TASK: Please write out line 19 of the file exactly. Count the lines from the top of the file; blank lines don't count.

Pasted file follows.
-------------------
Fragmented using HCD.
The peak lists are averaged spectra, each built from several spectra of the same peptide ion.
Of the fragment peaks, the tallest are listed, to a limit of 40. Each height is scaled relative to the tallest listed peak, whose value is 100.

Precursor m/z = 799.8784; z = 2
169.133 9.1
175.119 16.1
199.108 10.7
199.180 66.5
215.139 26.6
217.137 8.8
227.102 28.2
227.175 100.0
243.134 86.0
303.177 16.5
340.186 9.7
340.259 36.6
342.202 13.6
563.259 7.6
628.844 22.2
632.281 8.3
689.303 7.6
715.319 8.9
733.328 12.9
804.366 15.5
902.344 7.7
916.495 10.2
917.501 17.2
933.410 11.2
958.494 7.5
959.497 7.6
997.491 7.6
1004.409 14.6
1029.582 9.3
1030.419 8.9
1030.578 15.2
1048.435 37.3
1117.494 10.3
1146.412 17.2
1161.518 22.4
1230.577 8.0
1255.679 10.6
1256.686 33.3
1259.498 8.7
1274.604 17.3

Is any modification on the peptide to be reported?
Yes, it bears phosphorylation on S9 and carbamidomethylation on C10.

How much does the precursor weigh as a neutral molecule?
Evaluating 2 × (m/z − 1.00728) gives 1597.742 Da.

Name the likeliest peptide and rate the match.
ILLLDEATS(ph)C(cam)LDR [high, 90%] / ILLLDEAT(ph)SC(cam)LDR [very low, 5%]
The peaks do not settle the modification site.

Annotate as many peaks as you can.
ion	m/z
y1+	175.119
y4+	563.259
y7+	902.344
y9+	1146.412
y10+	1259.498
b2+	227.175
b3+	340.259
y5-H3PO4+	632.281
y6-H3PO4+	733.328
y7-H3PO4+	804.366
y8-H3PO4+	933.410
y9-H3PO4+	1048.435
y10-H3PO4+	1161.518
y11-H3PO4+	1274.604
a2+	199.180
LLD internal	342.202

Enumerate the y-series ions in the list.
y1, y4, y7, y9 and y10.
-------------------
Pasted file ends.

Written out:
628.844 22.2